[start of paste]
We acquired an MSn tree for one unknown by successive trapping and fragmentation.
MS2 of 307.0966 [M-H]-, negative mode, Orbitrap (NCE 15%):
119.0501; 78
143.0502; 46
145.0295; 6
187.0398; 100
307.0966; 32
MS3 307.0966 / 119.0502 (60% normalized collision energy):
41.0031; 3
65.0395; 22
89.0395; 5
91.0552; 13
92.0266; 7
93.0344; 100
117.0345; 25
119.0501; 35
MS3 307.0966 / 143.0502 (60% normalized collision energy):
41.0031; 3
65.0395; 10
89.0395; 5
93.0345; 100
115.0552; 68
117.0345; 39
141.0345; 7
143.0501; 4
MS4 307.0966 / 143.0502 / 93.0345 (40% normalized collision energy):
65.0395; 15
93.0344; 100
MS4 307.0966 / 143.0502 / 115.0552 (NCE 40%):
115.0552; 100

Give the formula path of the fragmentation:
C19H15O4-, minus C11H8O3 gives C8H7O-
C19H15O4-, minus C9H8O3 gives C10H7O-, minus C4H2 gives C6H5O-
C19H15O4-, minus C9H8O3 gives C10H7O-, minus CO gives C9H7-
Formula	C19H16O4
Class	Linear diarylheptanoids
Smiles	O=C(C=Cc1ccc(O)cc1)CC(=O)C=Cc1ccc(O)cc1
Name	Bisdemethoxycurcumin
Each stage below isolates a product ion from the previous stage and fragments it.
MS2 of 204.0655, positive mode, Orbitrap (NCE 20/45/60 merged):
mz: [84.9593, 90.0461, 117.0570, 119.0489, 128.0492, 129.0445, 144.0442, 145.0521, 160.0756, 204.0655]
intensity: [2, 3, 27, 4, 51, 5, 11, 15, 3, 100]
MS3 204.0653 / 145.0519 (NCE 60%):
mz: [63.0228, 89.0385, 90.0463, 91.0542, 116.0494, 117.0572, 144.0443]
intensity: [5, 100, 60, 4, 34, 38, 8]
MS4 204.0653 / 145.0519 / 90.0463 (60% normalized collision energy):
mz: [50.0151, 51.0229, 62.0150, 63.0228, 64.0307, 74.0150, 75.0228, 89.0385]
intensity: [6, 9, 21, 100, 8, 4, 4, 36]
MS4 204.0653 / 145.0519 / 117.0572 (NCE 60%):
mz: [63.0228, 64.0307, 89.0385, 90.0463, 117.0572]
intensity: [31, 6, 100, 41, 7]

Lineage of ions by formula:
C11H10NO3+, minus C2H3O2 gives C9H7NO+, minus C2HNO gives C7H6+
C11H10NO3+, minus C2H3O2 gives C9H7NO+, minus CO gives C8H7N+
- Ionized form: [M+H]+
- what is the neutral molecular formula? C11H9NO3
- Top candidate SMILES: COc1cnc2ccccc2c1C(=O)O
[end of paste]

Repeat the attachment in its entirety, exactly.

We acquired an MSn tree for one unknown by successive trapping and fragmentation.
MS2 of 307.0966 [M-H]-, negative mode, Orbitrap (NCE 15%):
119.0501; 78
143.0502; 46
145.0295; 6
187.0398; 100
307.0966; 32
MS3 307.0966 / 119.0502 (60% normalized collision energy):
41.0031; 3
65.0395; 22
89.0395; 5
91.0552; 13
92.0266; 7
93.0344; 100
117.0345; 25
119.0501; 35
MS3 307.0966 / 143.0502 (60% normalized collision energy):
41.0031; 3
65.0395; 10
89.0395; 5
93.0345; 100
115.0552; 68
117.0345; 39
141.0345; 7
143.0501; 4
MS4 307.0966 / 143.0502 / 93.0345 (40% normalized collision energy):
65.0395; 15
93.0344; 100
MS4 307.0966 / 143.0502 / 115.0552 (NCE 40%):
115.0552; 100

Give the formula path of the fragmentation:
C19H15O4-, minus C11H8O3 gives C8H7O-
C19H15O4-, minus C9H8O3 gives C10H7O-, minus C4H2 gives C6H5O-
C19H15O4-, minus C9H8O3 gives C10H7O-, minus CO gives C9H7-
Formula	C19H16O4
Class	Linear diarylheptanoids
Smiles	O=C(C=Cc1ccc(O)cc1)CC(=O)C=Cc1ccc(O)cc1
Name	Bisdemethoxycurcumin
Each stage below isolates a product ion from the previous stage and fragments it.
MS2 of 204.0655, positive mode, Orbitrap (NCE 20/45/60 merged):
mz: [84.9593, 90.0461, 117.0570, 119.0489, 128.0492, 129.0445, 144.0442, 145.0521, 160.0756, 204.0655]
intensity: [2, 3, 27, 4, 51, 5, 11, 15, 3, 100]
MS3 204.0653 / 145.0519 (NCE 60%):
mz: [63.0228, 89.0385, 90.0463, 91.0542, 116.0494, 117.0572, 144.0443]
intensity: [5, 100, 60, 4, 34, 38, 8]
MS4 204.0653 / 145.0519 / 90.0463 (60% normalized collision energy):
mz: [50.0151, 51.0229, 62.0150, 63.0228, 64.0307, 74.0150, 75.0228, 89.0385]
intensity: [6, 9, 21, 100, 8, 4, 4, 36]
MS4 204.0653 / 145.0519 / 117.0572 (NCE 60%):
mz: [63.0228, 64.0307, 89.0385, 90.0463, 117.0572]
intensity: [31, 6, 100, 41, 7]

Lineage of ions by formula:
C11H10NO3+, minus C2H3O2 gives C9H7NO+, minus C2HNO gives C7H6+
C11H10NO3+, minus C2H3O2 gives C9H7NO+, minus CO gives C8H7N+
- Ionized form: [M+H]+
- what is the neutral molecular formula? C11H9NO3
- Top candidate SMILES: COc1cnc2ccccc2c1C(=O)O